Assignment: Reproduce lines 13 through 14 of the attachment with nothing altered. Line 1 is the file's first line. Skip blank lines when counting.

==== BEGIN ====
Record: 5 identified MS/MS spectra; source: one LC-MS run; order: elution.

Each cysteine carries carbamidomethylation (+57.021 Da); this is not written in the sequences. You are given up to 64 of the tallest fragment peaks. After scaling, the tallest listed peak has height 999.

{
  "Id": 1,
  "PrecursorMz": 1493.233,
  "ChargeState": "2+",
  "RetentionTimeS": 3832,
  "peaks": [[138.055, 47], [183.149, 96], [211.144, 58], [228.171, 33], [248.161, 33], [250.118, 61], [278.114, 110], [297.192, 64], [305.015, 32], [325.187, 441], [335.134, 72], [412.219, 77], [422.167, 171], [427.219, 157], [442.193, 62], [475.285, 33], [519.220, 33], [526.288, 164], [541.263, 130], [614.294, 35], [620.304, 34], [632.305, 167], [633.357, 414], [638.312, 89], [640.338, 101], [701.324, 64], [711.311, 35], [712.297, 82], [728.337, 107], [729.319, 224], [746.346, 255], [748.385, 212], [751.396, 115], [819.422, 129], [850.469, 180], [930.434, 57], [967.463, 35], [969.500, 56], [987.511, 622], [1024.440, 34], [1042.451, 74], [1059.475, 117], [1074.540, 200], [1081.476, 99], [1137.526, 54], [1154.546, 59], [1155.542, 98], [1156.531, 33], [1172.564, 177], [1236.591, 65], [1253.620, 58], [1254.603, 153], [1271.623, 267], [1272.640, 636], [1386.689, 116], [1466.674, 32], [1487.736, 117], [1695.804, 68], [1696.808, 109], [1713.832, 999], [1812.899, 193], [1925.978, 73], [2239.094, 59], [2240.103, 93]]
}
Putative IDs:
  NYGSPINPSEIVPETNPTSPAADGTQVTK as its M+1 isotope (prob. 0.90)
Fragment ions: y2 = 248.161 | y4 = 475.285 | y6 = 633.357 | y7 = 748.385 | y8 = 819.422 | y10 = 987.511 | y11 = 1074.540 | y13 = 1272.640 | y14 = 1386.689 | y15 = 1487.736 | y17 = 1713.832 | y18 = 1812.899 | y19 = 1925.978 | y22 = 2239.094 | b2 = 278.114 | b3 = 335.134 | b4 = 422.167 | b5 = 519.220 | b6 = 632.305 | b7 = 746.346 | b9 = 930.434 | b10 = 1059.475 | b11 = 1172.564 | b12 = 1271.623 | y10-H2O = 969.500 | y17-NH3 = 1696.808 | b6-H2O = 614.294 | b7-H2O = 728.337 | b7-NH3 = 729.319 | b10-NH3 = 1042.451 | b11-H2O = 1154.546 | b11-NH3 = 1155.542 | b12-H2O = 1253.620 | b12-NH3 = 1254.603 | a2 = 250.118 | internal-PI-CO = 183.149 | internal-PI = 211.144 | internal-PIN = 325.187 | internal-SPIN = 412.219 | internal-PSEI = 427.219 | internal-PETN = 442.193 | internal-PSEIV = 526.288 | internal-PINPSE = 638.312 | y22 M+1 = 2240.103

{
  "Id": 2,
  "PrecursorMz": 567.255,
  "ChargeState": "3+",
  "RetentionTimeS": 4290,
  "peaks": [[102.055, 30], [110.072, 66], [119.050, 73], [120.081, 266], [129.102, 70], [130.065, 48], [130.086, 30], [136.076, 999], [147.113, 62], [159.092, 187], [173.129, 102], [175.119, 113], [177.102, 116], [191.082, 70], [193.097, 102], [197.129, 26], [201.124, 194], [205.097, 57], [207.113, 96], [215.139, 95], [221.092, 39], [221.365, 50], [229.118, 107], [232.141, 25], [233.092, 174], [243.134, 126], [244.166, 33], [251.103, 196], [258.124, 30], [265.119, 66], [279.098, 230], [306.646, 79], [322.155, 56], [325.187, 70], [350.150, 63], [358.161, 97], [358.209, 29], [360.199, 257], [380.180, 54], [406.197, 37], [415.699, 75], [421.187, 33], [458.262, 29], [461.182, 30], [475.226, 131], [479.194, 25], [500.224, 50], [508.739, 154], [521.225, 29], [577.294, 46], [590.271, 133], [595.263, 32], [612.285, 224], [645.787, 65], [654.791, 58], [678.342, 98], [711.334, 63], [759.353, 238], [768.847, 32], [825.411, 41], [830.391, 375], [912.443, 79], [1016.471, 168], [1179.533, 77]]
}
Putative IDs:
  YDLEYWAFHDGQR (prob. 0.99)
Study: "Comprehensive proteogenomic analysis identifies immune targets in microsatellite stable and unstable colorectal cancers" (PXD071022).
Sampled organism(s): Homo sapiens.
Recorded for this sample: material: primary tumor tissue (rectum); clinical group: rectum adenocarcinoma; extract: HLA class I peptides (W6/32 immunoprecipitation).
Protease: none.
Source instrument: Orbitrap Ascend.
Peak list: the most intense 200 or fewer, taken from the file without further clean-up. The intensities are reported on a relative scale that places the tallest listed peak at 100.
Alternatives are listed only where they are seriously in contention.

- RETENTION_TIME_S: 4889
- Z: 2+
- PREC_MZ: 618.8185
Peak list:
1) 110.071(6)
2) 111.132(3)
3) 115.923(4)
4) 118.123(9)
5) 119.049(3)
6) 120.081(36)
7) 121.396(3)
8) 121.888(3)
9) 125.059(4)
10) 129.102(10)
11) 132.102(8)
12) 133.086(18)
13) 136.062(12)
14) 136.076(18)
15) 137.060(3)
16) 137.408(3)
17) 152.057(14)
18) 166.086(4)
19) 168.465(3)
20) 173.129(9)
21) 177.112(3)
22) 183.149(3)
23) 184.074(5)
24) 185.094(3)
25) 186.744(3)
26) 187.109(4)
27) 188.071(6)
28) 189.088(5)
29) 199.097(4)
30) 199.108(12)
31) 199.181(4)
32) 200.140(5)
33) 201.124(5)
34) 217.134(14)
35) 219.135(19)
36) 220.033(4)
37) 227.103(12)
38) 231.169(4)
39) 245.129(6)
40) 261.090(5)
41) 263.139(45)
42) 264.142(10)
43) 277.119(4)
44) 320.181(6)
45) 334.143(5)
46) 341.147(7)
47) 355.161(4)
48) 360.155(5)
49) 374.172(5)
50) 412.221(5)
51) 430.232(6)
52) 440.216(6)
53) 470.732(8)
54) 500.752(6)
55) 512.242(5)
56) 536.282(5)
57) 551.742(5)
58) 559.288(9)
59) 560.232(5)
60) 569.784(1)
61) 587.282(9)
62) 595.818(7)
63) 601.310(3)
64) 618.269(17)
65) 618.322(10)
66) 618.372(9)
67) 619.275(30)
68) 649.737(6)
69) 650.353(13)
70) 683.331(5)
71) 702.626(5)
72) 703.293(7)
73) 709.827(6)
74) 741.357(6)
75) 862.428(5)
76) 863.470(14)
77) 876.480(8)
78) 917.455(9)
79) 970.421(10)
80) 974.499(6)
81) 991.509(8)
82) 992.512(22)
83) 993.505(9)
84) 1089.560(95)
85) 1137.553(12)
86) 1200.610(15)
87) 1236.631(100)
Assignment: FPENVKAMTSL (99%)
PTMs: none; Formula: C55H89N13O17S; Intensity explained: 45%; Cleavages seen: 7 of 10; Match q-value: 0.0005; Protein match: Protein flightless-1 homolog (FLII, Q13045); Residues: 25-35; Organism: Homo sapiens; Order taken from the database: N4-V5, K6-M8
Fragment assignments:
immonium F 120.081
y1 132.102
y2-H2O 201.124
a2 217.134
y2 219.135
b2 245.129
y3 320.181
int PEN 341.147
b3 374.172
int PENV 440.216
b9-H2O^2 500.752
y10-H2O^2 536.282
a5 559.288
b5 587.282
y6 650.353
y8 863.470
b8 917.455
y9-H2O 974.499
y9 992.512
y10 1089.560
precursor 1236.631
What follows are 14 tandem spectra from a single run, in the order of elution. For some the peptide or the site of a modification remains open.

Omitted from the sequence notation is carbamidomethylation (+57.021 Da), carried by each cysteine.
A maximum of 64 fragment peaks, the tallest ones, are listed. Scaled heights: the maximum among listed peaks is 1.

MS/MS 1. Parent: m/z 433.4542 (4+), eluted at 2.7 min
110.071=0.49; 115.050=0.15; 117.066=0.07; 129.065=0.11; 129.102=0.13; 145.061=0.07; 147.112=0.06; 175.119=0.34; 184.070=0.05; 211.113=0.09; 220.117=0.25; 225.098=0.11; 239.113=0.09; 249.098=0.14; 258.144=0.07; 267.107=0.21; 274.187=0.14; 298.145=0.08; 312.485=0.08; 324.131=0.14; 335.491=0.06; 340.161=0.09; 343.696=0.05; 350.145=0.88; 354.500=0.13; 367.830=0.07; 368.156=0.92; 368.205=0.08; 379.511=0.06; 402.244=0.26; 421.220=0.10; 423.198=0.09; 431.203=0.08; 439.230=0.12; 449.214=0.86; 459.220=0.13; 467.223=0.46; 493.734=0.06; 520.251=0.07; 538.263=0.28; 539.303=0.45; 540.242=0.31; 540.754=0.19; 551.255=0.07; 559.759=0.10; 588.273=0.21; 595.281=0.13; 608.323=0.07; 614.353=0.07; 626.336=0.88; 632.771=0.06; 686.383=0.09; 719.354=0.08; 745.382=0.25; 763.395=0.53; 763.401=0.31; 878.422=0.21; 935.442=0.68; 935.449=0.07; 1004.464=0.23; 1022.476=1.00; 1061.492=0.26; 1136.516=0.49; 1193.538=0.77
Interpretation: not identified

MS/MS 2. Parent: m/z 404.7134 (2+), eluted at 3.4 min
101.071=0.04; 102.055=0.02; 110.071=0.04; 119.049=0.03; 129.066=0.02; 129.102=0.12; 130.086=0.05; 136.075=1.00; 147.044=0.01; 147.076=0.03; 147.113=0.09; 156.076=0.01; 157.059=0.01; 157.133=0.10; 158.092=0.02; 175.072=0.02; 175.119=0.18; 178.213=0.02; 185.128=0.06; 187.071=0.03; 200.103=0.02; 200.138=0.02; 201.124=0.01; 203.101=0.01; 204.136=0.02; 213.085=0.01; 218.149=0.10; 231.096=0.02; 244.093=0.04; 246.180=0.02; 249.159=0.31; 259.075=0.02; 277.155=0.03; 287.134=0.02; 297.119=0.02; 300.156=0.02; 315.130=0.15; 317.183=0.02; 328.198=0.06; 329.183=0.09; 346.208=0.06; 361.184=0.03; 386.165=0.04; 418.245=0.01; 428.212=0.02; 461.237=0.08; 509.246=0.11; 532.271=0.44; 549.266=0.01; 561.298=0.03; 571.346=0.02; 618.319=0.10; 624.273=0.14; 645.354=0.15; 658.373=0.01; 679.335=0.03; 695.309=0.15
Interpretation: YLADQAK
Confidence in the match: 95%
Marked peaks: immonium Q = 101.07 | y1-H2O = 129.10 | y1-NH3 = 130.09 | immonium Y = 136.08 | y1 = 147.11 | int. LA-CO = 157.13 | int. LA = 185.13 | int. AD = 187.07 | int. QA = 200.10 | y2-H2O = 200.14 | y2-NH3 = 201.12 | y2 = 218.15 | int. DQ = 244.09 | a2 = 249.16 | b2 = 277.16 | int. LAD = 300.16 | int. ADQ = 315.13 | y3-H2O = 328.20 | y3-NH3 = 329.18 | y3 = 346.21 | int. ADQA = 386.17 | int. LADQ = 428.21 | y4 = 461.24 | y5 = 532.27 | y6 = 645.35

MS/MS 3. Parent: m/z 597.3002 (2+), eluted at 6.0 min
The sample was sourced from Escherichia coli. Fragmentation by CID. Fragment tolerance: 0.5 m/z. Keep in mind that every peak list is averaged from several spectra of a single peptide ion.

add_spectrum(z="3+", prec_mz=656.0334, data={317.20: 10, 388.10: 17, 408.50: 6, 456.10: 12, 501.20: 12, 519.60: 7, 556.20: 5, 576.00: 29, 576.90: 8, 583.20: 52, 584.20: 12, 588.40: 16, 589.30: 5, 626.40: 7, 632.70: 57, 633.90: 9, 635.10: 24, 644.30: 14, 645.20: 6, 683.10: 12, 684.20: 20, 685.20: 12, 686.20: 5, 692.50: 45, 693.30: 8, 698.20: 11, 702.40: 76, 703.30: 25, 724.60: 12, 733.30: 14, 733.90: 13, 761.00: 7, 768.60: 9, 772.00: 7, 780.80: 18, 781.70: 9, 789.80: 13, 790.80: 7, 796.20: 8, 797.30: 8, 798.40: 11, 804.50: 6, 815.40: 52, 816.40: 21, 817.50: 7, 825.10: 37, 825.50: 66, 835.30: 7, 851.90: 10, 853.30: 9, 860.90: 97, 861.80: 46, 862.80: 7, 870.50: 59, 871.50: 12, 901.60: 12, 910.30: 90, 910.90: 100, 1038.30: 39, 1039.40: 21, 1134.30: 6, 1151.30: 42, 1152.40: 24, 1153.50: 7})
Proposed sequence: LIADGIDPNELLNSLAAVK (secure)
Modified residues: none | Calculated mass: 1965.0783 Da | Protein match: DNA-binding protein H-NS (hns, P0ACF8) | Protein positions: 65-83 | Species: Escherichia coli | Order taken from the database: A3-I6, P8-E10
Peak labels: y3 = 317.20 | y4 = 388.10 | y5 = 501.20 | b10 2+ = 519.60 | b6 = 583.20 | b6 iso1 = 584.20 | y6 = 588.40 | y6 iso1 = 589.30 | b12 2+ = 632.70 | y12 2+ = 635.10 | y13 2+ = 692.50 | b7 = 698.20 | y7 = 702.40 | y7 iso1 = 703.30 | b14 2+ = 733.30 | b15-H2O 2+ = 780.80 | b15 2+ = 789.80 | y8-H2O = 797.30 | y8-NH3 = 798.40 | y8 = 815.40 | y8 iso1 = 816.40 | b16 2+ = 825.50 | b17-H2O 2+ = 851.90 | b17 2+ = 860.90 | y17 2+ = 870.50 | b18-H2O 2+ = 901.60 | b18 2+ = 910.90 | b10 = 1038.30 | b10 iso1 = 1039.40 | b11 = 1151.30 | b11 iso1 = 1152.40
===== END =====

{
  "Id": 2,